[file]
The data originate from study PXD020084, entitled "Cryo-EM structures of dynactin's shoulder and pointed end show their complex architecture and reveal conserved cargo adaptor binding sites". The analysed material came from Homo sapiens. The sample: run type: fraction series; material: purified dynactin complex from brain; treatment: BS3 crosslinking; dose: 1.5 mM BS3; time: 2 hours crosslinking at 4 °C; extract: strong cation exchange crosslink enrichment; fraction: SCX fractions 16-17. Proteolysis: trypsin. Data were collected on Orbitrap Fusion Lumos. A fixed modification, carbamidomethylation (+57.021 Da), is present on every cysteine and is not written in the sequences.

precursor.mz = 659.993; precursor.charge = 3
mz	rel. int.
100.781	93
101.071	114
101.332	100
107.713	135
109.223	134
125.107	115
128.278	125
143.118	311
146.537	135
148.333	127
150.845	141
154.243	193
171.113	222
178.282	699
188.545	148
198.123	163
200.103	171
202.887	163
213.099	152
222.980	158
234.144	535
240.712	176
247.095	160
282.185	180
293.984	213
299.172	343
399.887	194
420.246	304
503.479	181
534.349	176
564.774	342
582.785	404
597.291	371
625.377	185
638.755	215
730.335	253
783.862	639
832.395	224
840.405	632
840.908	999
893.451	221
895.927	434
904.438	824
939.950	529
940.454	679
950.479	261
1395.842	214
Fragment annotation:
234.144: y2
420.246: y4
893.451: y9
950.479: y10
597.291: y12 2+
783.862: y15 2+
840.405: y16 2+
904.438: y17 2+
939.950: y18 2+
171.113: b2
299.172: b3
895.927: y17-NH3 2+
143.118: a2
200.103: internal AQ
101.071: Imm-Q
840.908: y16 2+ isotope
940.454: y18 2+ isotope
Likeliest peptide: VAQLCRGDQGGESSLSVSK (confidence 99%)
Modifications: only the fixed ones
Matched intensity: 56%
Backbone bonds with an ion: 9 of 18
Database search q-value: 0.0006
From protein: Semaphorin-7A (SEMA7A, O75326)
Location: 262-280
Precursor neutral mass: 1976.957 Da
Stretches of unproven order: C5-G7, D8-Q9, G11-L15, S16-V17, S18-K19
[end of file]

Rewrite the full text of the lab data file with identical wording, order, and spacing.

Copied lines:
The data originate from study PXD020084, entitled "Cryo-EM structures of dynactin's shoulder and pointed end show their complex architecture and reveal conserved cargo adaptor binding sites". The analysed material came from Homo sapiens. The sample: run type: fraction series; material: purified dynactin complex from brain; treatment: BS3 crosslinking; dose: 1.5 mM BS3; time: 2 hours crosslinking at 4 °C; extract: strong cation exchange crosslink enrichment; fraction: SCX fractions 16-17. Proteolysis: trypsin. Data were collected on Orbitrap Fusion Lumos. A fixed modification, carbamidomethylation (+57.021 Da), is present on every cysteine and is not written in the sequences.

precursor.mz = 659.993; precursor.charge = 3
mz	rel. int.
100.781	93
101.071	114
101.332	100
107.713	135
109.223	134
125.107	115
128.278	125
143.118	311
146.537	135
148.333	127
150.845	141
154.243	193
171.113	222
178.282	699
188.545	148
198.123	163
200.103	171
202.887	163
213.099	152
222.980	158
234.144	535
240.712	176
247.095	160
282.185	180
293.984	213
299.172	343
399.887	194
420.246	304
503.479	181
534.349	176
564.774	342
582.785	404
597.291	371
625.377	185
638.755	215
730.335	253
783.862	639
832.395	224
840.405	632
840.908	999
893.451	221
895.927	434
904.438	824
939.950	529
940.454	679
950.479	261
1395.842	214
Fragment annotation:
234.144: y2
420.246: y4
893.451: y9
950.479: y10
597.291: y12 2+
783.862: y15 2+
840.405: y16 2+
904.438: y17 2+
939.950: y18 2+
171.113: b2
299.172: b3
895.927: y17-NH3 2+
143.118: a2
200.103: internal AQ
101.071: Imm-Q
840.908: y16 2+ isotope
940.454: y18 2+ isotope
Likeliest peptide: VAQLCRGDQGGESSLSVSK (confidence 99%)
Modifications: only the fixed ones
Matched intensity: 56%
Backbone bonds with an ion: 9 of 18
Database search q-value: 0.0006
From protein: Semaphorin-7A (SEMA7A, O75326)
Location: 262-280
Precursor neutral mass: 1976.957 Da
Stretches of unproven order: C5-G7, D8-Q9, G11-L15, S16-V17, S18-K19